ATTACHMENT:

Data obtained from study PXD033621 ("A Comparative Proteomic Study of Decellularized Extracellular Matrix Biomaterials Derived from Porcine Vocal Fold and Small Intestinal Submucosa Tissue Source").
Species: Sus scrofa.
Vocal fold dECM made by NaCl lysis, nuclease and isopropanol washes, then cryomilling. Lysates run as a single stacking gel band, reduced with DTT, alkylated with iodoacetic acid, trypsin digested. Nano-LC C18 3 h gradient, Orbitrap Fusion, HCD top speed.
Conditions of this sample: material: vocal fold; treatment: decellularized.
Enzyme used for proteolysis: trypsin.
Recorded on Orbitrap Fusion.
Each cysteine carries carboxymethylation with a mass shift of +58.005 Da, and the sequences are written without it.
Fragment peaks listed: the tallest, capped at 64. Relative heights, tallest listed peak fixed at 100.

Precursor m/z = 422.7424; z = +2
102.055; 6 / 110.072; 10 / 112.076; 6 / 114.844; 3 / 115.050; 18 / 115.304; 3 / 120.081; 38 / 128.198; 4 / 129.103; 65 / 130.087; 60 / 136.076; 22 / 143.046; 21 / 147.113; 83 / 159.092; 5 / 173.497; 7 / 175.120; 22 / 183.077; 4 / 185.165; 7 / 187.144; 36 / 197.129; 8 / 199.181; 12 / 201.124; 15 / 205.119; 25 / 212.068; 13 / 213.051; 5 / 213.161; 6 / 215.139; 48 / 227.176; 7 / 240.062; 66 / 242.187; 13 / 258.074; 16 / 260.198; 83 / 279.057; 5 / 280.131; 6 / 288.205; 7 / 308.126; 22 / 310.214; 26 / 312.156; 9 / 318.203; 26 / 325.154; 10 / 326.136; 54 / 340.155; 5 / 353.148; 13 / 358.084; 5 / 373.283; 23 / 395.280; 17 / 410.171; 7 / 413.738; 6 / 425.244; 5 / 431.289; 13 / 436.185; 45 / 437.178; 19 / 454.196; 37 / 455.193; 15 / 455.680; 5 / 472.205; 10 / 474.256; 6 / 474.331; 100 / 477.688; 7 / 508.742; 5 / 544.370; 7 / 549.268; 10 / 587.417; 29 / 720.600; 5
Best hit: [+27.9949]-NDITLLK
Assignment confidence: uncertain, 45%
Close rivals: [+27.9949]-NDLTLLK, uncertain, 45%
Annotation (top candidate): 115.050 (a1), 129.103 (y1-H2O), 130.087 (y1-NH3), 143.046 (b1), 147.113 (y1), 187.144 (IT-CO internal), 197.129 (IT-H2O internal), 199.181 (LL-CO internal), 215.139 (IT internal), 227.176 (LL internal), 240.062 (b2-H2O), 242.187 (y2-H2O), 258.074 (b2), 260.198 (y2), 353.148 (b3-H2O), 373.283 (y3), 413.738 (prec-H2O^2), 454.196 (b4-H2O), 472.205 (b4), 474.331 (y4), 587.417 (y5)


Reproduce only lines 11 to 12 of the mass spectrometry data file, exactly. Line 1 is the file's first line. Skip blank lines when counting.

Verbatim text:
Best hit: [+27.9949]-NDITLLK
Assignment confidence: uncertain, 45%